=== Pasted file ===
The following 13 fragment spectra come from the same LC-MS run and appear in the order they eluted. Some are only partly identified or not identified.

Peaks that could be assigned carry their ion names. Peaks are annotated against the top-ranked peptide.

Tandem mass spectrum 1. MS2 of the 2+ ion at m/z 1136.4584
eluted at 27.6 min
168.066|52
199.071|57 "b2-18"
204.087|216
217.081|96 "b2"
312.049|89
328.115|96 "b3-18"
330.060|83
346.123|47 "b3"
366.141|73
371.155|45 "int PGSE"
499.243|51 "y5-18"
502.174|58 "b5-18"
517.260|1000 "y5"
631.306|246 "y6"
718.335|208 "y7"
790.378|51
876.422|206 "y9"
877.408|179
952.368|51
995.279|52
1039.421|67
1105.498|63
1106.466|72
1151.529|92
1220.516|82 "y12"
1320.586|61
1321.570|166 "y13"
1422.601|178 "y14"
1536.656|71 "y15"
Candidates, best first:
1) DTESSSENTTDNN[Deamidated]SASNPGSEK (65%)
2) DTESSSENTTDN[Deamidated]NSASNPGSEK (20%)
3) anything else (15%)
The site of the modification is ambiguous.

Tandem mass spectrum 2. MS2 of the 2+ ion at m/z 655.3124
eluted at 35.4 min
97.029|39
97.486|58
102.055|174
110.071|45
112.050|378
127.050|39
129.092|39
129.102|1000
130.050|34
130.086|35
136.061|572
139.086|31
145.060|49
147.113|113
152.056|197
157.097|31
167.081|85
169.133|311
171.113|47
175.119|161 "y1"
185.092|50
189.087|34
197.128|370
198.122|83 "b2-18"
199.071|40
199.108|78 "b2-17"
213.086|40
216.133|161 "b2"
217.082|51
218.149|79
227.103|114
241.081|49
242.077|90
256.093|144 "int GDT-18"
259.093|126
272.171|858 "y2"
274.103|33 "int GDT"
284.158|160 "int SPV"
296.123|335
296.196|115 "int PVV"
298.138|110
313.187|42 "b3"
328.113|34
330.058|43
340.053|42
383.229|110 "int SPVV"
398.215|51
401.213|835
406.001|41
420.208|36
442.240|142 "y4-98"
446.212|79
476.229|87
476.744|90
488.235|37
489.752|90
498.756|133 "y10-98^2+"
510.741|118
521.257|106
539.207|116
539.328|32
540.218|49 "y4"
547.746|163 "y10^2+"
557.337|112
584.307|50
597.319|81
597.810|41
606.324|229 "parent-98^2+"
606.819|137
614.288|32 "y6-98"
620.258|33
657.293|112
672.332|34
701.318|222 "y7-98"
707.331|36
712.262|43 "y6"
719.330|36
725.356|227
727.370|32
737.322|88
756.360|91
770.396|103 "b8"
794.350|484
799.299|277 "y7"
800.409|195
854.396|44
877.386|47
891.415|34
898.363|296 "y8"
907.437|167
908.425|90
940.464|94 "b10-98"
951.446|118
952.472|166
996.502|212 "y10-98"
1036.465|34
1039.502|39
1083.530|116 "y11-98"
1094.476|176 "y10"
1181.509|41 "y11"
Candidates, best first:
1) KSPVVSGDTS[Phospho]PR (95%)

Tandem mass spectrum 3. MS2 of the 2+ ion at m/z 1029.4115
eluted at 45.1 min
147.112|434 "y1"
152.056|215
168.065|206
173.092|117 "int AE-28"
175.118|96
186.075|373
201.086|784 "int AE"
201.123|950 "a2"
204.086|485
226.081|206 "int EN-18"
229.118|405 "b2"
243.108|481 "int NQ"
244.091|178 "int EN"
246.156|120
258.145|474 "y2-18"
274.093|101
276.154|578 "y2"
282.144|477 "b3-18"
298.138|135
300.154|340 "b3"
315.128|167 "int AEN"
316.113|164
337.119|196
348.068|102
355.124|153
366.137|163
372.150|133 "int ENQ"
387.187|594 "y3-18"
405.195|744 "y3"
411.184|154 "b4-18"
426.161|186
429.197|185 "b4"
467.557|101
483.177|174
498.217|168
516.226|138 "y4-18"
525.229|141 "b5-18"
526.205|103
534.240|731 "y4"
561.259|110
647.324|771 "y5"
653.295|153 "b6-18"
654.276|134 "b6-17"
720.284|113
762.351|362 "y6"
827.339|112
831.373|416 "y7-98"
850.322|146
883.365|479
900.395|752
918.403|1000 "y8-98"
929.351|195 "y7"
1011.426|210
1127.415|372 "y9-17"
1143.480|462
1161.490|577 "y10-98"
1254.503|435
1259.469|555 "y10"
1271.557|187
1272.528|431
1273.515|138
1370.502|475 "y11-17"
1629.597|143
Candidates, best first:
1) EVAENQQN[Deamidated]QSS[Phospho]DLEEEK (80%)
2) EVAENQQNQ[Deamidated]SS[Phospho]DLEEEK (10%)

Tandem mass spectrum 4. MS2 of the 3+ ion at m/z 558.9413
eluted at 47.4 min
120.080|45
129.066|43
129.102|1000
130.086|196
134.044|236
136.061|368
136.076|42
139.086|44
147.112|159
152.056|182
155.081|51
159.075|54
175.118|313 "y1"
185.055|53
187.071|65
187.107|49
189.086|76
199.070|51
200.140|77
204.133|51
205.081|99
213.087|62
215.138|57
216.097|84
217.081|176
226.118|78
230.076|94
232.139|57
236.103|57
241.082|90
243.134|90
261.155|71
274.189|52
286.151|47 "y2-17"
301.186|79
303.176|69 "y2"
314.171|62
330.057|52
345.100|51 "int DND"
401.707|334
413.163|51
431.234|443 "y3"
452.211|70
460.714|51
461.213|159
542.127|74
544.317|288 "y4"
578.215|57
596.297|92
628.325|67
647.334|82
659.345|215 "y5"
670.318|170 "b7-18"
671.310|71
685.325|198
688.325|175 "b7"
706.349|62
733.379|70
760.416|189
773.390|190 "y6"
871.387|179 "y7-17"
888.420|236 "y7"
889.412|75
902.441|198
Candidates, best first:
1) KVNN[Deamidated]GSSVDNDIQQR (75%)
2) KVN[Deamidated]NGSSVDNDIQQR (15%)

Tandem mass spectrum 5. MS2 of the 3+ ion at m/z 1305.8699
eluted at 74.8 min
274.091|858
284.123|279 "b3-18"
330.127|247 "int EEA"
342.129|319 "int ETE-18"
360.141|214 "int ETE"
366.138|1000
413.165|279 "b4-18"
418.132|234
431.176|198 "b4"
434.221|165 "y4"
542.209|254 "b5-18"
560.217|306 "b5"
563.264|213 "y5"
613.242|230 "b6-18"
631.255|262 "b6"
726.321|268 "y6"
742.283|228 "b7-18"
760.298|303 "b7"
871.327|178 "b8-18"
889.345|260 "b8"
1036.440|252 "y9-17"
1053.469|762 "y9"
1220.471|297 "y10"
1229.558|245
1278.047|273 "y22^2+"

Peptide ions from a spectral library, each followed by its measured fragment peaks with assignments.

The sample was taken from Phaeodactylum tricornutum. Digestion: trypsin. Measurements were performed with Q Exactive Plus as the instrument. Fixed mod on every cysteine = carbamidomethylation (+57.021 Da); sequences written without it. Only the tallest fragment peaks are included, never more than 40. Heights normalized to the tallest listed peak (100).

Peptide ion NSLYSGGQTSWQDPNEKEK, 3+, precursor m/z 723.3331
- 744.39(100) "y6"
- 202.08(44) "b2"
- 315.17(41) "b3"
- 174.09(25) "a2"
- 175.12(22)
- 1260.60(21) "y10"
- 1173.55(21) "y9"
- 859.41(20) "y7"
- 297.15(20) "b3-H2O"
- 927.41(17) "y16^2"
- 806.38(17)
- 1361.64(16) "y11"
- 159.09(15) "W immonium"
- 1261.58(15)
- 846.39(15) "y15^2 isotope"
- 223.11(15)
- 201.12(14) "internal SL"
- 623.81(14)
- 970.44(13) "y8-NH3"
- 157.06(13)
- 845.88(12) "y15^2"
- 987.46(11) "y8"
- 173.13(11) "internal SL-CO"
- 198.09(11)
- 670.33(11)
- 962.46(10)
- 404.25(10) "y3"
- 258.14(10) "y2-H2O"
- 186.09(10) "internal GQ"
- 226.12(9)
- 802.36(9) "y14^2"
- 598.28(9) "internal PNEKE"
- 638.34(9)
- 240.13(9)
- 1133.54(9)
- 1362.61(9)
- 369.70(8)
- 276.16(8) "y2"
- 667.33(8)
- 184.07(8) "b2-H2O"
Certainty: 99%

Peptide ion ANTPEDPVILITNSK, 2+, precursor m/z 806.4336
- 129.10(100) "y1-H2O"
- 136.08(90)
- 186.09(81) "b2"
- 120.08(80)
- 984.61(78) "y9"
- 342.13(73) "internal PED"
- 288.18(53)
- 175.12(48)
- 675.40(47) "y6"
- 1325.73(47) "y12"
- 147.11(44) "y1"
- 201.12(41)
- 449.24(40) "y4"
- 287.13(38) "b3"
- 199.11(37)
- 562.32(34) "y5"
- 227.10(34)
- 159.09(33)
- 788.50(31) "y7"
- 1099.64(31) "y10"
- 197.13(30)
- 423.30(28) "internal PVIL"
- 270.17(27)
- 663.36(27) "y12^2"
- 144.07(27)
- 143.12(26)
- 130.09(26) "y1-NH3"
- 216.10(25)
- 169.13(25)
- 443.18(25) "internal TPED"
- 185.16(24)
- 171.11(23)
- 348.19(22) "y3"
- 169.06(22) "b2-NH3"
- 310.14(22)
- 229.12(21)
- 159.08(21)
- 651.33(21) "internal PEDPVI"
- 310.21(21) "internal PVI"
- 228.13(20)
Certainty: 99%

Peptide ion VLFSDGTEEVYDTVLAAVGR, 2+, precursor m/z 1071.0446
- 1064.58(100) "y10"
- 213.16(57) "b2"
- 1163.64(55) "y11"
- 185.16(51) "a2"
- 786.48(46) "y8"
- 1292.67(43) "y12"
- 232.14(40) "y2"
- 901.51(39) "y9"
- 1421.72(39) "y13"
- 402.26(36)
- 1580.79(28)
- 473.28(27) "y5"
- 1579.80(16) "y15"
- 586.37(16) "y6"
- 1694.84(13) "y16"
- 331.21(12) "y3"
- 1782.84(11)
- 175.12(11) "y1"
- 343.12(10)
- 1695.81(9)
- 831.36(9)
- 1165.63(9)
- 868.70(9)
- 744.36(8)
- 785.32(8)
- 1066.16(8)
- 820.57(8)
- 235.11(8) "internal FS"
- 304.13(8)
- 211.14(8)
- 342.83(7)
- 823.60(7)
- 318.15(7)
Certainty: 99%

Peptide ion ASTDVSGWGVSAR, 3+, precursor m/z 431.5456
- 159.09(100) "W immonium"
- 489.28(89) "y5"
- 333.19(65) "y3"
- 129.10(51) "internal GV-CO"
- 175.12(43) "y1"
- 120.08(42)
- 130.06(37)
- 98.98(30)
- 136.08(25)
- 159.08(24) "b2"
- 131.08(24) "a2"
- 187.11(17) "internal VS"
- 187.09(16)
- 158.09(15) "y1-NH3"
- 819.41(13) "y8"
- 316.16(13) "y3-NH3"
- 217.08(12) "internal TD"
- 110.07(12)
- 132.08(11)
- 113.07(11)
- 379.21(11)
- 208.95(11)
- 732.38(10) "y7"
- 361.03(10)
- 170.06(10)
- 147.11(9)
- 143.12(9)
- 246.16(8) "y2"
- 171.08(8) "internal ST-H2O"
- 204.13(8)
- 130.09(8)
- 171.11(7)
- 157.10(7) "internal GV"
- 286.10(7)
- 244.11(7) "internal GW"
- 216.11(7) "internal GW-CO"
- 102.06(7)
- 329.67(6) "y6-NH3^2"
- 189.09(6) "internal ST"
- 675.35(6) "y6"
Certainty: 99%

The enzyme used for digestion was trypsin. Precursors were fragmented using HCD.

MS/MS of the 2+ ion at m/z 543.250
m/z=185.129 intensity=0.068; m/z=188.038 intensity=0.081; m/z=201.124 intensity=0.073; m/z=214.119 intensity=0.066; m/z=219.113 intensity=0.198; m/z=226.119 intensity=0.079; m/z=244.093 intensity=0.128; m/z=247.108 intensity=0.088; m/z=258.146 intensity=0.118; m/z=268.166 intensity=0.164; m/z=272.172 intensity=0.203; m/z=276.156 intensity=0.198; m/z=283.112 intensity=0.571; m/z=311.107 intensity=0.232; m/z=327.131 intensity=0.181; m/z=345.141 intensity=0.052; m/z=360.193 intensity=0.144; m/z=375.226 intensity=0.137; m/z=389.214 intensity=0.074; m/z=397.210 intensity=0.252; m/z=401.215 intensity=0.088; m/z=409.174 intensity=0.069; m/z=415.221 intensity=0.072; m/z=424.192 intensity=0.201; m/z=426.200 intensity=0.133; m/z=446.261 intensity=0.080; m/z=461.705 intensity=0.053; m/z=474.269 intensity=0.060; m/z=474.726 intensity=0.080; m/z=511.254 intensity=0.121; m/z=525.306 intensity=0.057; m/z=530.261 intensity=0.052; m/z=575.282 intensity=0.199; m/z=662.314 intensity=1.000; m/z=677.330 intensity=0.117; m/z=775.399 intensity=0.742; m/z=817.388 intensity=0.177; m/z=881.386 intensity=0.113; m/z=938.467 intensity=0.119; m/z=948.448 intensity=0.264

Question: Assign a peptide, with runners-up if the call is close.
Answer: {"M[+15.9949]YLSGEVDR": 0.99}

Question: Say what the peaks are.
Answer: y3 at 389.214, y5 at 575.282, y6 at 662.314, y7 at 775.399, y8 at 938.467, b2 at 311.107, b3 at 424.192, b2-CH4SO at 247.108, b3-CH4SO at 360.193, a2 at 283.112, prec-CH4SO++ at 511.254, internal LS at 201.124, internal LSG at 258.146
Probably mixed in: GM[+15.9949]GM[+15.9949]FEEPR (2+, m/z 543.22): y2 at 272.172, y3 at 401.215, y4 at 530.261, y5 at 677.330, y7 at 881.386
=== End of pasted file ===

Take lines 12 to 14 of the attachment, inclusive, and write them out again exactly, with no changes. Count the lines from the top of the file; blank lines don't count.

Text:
346.123|47 "b3"
366.141|73
371.155|45 "int PGSE"